Intra maxillary anchorage

The anchorage provided by teeth depends on the size of the teeth, ie the root area of the teeth. Fig. 1c shows the root surface area of each of the teeth in the upper arch. The more teeth that are incorporated into an anchorage block the less likely unwanted tooth movement will occur. If a removable appliance is used, the base plate and retaining cribs should contact as many of

Fig. 1a A distalising force on the upper canine will produce a reciprocal force in the opposite direction on the anchor teeth. Provided the force level for bodily movement is kept low at about 100g then there will be minimal mesial movement of the anchor teeth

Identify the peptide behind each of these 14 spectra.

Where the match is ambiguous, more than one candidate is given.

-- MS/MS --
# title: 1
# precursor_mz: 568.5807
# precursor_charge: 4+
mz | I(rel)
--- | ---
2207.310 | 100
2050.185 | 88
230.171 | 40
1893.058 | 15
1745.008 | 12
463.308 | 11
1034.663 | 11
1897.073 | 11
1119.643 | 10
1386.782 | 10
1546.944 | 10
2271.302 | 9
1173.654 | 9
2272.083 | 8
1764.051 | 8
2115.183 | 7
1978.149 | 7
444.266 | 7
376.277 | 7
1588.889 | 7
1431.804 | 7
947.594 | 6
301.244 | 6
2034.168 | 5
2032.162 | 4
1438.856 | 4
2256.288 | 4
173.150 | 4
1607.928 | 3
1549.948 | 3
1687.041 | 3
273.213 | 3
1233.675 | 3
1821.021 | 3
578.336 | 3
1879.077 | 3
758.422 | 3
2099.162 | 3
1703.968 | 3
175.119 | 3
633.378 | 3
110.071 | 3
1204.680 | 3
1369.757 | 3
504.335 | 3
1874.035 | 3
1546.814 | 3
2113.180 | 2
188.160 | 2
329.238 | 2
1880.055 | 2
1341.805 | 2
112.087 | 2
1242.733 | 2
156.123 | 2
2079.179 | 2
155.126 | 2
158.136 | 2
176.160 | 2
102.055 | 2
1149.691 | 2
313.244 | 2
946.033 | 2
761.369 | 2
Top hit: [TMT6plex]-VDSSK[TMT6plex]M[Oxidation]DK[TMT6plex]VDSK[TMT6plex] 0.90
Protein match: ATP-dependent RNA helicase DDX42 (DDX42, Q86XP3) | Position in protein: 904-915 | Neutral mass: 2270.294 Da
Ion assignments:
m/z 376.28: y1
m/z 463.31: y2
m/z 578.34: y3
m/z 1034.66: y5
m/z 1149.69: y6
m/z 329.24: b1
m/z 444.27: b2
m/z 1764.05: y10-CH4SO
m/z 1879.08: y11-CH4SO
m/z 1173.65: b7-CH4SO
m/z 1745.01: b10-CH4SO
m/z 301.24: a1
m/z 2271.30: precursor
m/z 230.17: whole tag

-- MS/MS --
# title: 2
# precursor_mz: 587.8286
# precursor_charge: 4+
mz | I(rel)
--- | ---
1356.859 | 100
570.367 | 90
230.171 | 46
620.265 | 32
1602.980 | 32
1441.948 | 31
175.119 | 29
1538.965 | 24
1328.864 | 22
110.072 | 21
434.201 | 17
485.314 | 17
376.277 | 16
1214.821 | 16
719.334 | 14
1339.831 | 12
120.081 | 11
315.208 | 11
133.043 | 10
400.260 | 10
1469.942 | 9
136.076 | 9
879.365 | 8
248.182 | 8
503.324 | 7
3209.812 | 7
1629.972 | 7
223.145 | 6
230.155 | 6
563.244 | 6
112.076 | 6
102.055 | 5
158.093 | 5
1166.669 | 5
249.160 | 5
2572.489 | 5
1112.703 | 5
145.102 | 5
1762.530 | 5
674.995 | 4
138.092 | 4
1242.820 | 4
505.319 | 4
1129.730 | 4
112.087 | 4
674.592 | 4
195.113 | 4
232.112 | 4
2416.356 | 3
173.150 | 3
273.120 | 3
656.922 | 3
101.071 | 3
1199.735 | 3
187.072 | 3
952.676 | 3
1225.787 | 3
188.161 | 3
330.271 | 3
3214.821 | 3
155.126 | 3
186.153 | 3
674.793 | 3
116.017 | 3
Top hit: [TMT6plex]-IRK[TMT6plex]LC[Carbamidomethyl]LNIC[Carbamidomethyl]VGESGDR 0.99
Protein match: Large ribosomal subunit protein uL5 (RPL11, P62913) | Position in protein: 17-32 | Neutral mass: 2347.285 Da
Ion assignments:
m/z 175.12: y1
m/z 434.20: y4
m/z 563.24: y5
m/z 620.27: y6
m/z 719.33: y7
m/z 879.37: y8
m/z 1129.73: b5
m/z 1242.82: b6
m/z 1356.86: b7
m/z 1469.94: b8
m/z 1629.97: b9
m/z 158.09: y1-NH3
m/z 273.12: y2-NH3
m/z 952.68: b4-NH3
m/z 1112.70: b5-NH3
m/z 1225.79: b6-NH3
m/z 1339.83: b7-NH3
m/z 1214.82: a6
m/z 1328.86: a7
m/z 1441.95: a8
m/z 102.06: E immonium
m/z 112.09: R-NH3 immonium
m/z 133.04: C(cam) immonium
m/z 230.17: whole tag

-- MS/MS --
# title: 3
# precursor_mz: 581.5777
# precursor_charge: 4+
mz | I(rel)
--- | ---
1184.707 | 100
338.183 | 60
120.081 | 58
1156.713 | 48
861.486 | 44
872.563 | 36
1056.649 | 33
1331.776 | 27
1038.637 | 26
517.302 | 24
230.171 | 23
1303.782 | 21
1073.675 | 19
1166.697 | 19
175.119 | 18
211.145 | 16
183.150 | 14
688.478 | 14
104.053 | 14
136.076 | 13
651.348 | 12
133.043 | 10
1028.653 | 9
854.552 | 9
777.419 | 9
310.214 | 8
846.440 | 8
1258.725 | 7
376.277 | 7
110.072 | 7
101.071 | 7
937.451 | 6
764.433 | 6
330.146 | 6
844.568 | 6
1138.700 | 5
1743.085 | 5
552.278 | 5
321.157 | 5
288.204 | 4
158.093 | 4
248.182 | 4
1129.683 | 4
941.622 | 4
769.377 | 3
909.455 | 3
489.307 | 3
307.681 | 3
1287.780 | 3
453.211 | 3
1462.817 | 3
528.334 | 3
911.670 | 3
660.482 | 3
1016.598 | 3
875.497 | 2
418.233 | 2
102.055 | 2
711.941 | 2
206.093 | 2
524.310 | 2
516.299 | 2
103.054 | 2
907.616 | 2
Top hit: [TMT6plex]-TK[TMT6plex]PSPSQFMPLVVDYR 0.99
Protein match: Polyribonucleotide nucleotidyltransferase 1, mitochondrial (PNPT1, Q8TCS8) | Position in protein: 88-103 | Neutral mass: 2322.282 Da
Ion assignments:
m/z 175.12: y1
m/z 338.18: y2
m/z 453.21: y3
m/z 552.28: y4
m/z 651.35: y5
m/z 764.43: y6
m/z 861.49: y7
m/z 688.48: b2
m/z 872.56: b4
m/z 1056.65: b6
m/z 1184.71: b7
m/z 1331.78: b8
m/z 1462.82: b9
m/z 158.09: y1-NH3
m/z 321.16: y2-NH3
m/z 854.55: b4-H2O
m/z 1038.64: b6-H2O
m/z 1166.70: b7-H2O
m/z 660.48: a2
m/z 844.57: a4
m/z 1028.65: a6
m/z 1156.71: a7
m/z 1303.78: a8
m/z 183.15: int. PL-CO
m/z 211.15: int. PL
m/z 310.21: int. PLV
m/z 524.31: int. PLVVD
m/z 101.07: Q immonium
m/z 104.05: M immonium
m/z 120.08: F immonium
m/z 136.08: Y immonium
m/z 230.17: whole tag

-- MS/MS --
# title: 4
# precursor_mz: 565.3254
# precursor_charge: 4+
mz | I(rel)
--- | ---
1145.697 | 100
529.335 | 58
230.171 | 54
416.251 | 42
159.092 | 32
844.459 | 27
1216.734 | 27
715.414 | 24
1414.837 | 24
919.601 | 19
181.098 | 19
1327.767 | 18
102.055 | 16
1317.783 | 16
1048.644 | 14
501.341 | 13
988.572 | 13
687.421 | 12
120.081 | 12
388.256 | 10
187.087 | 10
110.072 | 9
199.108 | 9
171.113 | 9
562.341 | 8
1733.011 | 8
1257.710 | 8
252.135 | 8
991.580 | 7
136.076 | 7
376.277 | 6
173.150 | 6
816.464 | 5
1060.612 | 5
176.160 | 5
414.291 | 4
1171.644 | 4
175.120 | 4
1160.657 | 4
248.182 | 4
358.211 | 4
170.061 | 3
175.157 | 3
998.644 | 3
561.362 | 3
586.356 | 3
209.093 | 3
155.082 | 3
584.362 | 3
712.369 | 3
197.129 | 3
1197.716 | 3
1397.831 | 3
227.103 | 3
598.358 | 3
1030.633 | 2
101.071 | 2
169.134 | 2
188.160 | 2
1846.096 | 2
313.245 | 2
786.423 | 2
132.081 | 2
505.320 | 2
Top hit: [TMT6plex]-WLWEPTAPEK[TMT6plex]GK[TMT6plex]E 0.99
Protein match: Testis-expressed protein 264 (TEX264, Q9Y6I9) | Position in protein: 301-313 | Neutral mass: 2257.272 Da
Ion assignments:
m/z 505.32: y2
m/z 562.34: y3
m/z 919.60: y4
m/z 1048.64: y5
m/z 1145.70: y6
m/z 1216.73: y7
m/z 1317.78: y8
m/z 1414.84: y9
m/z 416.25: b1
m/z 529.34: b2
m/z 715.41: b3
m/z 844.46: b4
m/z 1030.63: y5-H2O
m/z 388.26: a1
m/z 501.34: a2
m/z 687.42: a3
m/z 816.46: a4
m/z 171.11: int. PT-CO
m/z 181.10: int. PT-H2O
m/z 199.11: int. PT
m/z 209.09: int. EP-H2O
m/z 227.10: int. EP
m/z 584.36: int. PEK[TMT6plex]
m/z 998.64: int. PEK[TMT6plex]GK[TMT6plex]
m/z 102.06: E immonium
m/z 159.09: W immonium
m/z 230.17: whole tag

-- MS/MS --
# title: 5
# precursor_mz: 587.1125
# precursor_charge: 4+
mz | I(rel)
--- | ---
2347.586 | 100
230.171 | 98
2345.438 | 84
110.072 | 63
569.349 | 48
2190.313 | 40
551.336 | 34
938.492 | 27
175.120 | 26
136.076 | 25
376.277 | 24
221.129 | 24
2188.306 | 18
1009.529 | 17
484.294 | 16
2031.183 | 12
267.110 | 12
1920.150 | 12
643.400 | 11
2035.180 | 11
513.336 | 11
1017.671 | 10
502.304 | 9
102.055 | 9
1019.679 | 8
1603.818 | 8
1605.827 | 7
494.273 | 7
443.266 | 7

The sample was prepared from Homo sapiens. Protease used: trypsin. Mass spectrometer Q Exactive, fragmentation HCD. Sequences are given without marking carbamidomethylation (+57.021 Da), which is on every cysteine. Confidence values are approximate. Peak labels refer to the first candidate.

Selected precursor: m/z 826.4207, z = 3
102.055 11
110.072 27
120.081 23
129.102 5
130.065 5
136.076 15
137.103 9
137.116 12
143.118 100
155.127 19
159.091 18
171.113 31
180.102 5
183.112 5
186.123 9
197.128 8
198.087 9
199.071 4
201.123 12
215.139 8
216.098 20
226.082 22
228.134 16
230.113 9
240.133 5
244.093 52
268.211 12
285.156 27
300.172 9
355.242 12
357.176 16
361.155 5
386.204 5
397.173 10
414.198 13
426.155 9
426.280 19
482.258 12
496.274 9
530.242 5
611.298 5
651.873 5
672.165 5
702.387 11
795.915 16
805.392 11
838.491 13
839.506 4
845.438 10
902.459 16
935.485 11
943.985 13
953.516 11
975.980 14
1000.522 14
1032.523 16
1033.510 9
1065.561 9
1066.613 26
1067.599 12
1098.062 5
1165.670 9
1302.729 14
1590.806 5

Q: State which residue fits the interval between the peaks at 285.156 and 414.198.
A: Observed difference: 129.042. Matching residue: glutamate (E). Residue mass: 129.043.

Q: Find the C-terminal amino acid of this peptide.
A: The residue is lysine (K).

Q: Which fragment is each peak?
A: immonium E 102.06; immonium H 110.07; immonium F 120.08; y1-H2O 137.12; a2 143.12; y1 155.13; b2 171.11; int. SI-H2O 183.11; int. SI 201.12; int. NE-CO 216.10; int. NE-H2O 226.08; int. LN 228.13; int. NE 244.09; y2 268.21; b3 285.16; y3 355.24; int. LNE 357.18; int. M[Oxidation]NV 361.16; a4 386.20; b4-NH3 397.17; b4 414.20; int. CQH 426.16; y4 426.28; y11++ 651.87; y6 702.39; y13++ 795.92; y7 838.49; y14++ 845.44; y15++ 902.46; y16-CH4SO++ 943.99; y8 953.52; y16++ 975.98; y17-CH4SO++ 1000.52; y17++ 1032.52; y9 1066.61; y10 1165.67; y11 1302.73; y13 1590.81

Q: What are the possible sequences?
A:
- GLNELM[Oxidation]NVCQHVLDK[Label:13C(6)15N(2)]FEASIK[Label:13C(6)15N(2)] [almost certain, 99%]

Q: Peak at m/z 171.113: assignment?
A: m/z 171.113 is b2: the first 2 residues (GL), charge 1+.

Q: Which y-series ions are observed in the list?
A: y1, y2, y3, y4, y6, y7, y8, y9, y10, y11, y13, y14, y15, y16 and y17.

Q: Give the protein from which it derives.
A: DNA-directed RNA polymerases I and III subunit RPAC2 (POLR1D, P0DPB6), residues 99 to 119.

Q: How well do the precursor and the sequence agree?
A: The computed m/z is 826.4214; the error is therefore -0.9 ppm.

Fig. 1c The combined root surface area of the anterior teeth is almost the same as the molar and premolar. Attempting to move all the anterior teeth distally simultaneously will result in an equal mesial movement of the posterior teeth the teeth as possible. Figure 2 illustrates the point. If upper canines are to be retracted with a removable appliance, cribs on the first permanent molars and upper incisors will not only help with retention but also increase the anchorage considerably. In addition, the base plate must contact the mesial surface of the upper second premolars and palatal to the upper incisors. If fixed appliances are to be used, the more teeth that are bracketed or banded, the greater will be the anchorage resistance (Fig. 3).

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